This mysterious end-of-life energy surge could teach us about memory, cognition, and the search for dementia treatments.
Several days before my uncle Marty passed away in 2017, he had a request. He was in the hospital for congestive heart failure, admitted with jaundice and some problematic blood counts, and had been weak and sleepy, barely communicating until that day.
The hospital had suggested the family consider hospice. He was almost 95; his heart was not going to improve; it was time to say goodbye. Rather than slipping quietly away, my cousin Helene told me, “Suddenly, my dad revved up with energy and purpose. He just wanted to get out of bed and walk the hallways. We had been told that he was not permitted to leave the bed without a nurse’s assistance.”
But the nurses were too busy with other patients and had ignored him for hours. His two daughters begged them to help. Finally, around 11pm, they guided him out of bed. One nurse attached a special belt with a loop she held to keep him from falling. The other got behind him with a wheelchair. But Marty was energized by his anger and frustration. “Let’s go,” he announced, starting at a brisk pace, walking back and forth, up and down the hallway so fast that the nurses could not keep up. “He was dragging the first nurse down the hall, the second ran with a wheelchair,” Helene says. When he reached the door to his room, Marty said, “Now, I’m ready to go back to bed.” He was exhausted but he wasn’t about to let the nurses see that.
Early the next morning, he called his family and asked them to get to the hospital now. When they arrived, he said in a clear voice, he was done with being poked and prodded by the hospital staff. He said, “I just want to go somewhere quiet, where I can eat or sleep or do what I want, surrounded by my family and just float away.” He went to hospice later that day and died two days later.
What the nurses and my cousins saw was an episode of terminal lucidity, an extraordinary phenomenon that Michael Nahm, a biologist and research associate at the Institute for Frontier Areas of Psychology and Mental Health (IGPP) defines as “the unexpected surge of mental clarity shortly before death.” Terminal lucidity is also known as an energy surge, paradoxical lucidity, rallying, or sometimes “the rally.” It is one of the lesser-known end-of-life experiences, which include deathbed visions, apparitions, and near-death/out-of-body sensations. It can occur in people who die with dementia but also in people with healthy brains but are confused, dull or unconscious because of their overall poor state of health, Nahm says.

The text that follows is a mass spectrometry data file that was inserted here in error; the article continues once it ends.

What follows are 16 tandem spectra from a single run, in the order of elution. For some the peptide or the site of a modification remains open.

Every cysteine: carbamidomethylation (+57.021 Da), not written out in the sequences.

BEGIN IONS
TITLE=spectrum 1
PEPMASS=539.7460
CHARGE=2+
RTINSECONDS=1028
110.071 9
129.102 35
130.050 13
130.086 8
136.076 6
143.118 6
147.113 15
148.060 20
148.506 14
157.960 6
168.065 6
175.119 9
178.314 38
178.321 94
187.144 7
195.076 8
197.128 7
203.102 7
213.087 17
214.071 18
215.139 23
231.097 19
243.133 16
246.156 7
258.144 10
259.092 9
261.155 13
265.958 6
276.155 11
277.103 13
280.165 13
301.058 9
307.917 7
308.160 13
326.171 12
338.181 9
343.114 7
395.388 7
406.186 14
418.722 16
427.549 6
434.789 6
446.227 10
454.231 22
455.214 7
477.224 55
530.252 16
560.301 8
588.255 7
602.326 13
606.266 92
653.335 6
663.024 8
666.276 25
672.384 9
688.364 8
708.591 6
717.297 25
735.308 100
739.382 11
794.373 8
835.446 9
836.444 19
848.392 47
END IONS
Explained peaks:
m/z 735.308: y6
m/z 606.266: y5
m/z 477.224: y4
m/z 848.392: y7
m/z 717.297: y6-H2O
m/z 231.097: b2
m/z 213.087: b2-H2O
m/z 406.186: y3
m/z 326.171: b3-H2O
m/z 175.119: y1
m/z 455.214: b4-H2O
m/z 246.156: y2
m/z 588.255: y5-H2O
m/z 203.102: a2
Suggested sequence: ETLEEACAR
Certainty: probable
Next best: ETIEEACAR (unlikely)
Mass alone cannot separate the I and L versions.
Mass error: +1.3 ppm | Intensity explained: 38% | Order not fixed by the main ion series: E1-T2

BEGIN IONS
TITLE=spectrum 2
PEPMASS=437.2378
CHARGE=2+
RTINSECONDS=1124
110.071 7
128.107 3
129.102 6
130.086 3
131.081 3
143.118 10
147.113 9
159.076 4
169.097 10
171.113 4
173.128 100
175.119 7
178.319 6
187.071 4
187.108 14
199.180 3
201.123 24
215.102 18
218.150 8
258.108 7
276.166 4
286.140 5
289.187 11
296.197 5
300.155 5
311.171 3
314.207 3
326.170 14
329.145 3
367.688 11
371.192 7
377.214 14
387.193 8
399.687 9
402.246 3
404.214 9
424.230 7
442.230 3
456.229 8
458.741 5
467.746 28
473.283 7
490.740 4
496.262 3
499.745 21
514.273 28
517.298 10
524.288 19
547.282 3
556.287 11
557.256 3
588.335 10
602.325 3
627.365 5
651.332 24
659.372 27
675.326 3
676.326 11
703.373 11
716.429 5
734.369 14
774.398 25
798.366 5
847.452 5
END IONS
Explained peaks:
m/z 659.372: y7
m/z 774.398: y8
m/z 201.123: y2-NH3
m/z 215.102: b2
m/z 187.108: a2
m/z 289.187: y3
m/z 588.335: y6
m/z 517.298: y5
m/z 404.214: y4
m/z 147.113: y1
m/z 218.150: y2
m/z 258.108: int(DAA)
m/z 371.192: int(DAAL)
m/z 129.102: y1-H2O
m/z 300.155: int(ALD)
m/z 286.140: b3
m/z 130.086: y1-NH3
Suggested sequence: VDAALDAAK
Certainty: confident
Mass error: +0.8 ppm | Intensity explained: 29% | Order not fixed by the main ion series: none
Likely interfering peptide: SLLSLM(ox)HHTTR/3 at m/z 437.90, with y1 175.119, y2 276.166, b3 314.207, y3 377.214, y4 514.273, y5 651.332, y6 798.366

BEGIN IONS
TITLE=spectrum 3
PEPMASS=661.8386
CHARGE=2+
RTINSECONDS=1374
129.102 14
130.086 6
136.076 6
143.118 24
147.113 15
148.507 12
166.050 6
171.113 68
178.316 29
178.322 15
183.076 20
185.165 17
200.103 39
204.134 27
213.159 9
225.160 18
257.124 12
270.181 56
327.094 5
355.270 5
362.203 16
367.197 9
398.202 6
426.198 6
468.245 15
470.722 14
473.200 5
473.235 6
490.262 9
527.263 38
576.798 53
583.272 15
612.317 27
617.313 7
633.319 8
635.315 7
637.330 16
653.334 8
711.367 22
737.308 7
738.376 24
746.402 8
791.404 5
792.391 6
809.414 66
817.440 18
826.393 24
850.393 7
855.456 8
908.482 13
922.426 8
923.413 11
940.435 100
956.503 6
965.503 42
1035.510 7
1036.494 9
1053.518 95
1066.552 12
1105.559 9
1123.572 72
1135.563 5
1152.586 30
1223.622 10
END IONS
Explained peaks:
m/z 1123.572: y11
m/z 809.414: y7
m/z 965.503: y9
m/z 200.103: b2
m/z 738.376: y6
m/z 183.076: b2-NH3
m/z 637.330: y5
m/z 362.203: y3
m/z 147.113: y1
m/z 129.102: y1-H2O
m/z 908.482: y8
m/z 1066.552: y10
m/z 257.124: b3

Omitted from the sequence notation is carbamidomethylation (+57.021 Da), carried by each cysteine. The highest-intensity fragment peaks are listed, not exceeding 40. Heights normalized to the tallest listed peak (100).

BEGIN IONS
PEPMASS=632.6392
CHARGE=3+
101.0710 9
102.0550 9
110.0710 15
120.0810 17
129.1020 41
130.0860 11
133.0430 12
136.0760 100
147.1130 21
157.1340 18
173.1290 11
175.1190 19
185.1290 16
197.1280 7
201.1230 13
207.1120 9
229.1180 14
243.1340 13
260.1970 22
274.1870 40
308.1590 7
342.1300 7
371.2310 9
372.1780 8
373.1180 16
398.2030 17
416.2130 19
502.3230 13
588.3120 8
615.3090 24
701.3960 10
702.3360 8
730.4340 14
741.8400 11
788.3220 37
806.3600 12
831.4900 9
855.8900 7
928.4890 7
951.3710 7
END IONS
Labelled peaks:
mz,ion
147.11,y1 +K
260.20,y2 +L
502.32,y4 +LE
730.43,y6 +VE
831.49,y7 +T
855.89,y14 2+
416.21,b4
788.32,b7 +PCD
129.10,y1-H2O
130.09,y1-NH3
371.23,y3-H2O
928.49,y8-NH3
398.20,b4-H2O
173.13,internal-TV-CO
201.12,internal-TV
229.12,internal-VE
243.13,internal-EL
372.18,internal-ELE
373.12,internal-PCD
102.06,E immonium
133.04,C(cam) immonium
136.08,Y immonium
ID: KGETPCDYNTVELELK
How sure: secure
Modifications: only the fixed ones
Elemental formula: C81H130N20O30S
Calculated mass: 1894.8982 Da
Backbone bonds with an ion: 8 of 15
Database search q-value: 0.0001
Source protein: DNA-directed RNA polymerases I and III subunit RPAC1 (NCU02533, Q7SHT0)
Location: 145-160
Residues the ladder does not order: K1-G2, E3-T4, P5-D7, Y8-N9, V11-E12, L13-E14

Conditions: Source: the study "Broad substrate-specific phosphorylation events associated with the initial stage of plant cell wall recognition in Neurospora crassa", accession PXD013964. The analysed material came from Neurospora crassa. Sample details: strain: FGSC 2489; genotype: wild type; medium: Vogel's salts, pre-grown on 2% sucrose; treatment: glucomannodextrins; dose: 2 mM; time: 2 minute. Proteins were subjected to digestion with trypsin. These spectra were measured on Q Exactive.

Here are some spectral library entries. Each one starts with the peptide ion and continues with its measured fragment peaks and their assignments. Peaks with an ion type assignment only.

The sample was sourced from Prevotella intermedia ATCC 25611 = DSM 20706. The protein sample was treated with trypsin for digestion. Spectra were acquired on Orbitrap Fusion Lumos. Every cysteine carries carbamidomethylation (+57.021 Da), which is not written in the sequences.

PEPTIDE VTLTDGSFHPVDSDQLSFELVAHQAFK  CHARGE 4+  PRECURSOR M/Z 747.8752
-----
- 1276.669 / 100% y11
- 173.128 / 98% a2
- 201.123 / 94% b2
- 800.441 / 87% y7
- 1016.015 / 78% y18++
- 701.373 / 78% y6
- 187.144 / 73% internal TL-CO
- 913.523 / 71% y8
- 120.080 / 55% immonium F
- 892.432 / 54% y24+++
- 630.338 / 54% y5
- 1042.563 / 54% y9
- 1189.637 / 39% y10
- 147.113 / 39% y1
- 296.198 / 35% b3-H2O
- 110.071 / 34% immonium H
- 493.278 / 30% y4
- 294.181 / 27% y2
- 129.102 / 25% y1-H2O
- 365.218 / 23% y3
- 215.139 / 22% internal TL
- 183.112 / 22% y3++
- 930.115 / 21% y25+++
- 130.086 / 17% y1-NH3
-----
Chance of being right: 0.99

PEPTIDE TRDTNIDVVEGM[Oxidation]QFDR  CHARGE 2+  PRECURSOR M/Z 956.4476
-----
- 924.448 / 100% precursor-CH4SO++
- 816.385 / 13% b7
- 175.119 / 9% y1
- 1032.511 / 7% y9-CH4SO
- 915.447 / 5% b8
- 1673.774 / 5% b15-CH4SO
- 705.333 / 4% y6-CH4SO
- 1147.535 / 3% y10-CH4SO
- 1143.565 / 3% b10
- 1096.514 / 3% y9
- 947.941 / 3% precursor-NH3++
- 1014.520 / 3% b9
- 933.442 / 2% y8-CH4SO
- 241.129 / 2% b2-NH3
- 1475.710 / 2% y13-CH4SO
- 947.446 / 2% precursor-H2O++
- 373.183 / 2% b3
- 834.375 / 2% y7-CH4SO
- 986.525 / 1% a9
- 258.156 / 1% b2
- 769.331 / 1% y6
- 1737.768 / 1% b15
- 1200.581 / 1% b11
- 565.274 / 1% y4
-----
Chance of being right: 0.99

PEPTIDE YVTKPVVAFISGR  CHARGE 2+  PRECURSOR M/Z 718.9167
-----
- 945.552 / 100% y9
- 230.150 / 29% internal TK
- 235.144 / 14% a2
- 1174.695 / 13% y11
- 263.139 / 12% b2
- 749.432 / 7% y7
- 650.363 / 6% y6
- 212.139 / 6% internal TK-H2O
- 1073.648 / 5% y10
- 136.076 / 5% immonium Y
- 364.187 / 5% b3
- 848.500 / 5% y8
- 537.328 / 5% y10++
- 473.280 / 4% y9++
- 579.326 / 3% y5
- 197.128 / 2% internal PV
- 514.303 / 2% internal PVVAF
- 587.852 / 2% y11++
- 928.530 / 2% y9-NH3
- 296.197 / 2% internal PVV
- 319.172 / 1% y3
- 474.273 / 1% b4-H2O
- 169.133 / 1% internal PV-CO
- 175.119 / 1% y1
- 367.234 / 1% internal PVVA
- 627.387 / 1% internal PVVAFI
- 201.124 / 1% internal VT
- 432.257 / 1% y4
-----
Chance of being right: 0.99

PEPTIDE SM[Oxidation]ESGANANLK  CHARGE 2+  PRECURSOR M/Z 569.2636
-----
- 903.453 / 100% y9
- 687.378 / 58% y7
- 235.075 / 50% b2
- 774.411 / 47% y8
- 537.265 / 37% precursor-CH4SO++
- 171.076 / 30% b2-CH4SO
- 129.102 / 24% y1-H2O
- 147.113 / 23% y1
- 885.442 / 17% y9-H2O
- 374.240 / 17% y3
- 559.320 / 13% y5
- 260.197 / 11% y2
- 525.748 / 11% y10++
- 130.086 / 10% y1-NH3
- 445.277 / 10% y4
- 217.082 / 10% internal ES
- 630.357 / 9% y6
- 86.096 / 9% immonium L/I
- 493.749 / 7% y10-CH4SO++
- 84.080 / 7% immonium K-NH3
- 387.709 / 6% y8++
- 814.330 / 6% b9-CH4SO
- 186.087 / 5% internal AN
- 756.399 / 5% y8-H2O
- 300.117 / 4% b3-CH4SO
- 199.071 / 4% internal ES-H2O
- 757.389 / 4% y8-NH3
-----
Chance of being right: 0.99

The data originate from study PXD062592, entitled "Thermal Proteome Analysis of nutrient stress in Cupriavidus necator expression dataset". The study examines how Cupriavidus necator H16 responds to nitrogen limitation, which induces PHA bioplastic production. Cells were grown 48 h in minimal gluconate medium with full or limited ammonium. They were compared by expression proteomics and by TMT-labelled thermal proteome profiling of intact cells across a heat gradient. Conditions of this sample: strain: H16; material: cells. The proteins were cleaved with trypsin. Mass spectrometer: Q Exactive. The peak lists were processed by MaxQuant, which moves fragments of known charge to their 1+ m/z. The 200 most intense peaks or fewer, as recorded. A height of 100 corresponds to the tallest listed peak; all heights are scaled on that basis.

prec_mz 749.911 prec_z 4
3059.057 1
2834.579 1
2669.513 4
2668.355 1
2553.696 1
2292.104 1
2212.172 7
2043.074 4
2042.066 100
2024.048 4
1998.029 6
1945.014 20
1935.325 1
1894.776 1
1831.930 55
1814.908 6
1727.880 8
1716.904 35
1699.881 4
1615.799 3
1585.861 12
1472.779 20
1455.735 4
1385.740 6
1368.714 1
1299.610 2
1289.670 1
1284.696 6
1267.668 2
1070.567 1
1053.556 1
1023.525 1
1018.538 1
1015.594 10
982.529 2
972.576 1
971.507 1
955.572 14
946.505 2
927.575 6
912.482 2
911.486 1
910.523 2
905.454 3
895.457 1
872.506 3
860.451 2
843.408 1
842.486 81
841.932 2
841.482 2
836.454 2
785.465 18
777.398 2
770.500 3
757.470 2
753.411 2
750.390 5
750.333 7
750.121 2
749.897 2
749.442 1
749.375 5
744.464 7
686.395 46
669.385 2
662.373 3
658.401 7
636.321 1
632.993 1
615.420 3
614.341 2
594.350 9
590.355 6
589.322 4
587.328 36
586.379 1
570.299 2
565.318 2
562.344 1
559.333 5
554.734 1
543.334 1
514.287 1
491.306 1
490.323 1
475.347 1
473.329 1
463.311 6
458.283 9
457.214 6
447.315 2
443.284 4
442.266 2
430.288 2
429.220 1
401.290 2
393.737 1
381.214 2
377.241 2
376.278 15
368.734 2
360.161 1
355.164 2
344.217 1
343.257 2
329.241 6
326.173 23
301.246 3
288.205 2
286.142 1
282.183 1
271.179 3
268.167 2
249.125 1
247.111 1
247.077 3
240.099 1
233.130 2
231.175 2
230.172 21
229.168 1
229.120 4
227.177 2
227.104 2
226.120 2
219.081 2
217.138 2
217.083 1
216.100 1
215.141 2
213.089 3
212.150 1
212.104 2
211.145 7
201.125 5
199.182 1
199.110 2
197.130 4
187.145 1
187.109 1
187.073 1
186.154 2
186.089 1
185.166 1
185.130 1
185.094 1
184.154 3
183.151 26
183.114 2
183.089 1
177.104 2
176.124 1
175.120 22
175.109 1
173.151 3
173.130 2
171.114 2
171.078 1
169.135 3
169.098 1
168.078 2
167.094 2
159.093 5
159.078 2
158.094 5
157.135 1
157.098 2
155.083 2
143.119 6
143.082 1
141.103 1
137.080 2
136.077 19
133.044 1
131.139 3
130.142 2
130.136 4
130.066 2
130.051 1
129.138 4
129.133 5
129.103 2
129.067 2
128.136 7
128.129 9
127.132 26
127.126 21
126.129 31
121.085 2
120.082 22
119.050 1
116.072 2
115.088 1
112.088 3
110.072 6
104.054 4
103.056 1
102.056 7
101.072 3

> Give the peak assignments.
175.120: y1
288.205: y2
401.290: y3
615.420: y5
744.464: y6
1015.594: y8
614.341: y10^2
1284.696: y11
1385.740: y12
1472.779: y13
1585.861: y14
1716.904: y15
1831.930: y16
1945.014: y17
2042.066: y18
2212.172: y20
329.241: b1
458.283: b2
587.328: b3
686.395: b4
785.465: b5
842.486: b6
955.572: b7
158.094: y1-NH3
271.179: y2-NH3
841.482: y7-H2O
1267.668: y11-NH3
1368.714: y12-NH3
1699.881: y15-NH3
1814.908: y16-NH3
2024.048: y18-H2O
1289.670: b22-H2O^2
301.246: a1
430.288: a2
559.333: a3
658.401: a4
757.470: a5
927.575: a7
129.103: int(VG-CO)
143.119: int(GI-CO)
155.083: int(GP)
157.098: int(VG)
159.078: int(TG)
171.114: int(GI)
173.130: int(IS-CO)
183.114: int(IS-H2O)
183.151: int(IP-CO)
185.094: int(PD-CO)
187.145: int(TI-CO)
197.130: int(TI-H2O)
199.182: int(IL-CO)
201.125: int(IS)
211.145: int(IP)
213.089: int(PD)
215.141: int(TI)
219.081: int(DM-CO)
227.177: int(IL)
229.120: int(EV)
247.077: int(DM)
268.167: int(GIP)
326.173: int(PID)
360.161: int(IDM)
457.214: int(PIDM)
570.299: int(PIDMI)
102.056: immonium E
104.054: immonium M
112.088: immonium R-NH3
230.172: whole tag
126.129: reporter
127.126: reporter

There have been reports of terminal lucidity in the medical literature dating back more than 250 years. In a 2012 journal article, Nahm detailed 83 case reports of people suffering from brain abscesses, tumors, strokes, meningitis, dementia, schizophrenia, and affective disorders who experienced terminal lucidity. Nearly 90 percent of the cases he cited happened within a week of death, and almost half occurred on the final day of life.
A hangar steak at death’s door
Milena Zaprianova, a nurse who serves as clinical director for the hospice care team from VNS Health, notes that terminal lucidity is well known among hospice staff and that almost every clinician on her team had seen or heard about a case. “Sometimes it is very striking, sometimes not,” Zaprianova says. “The most dramatic case noted by our team was a patient who was bedridden, did not speak, and was unresponsive. One day the patient got out of bed, went to the dining room, had a steak and engaged with family. The patient then returned to bed, went to sleep, and died the next day.”
Terminal lucidity is most often seen in people with neurodegenerative diseases such as Alzheimer’s and Parkinson’s—one of the reasons why it’s also known as paradoxical lucidity. But it is also seen in dying people who don’t have cognitive issues, as was the case with both my dad and my aunt. “A pathological brain condition is no prerequisite for the occurrence of terminal lucidity,” Nahm says.
According to Dazel Gamit, a nurse with the hospice care team from VNS Health, “terminal lucidity is more dramatic in people with diseases such as Alzheimer’s because their sudden clarity is surprising to their families.”
In the packets of materials the hospice team gives to family members, information on terminal lucidity is often included. “Family members are usually unaware of these episodes, and we want to prepare them as well as alert them that their loved one in hospice is not getting better or even cured, which is a common assumption,” Zaprianova says.
Craig Blinderman is the director of Adult Palliative Care Service at Columbia University Medical Center. He notes that although there is no explanation for it, some in the field believe that terminal lucidity is due to the liver shutting down during the dying process. “The thinking is that this causes hormone-like compounds to be released to the brain which ‘awakens’ the dying patient’s consciousness for a brief time. Or it might be part of the delirium process, Blinderman says.
One reason it is difficult to study terminal lucidity is that the goal of care at the end of life is often to make patients comfortable, even if that means being completely sedated, Blinderman notes. “We’ve had many family members rush to the hospital to see their loved one before he/she dies and want us to wake them up to say goodbye. We don’t do that. The patients’ needs come first.”
A hard to study phenomenon.
How prevalent is terminal lucidity? It’s a hard question to answer with any precision because of the challenges of studying terminal lucidity, according to Douglas Vakoch, a clinical psychologist and director of the Berkeley, California-based practice Green Psychotherapy.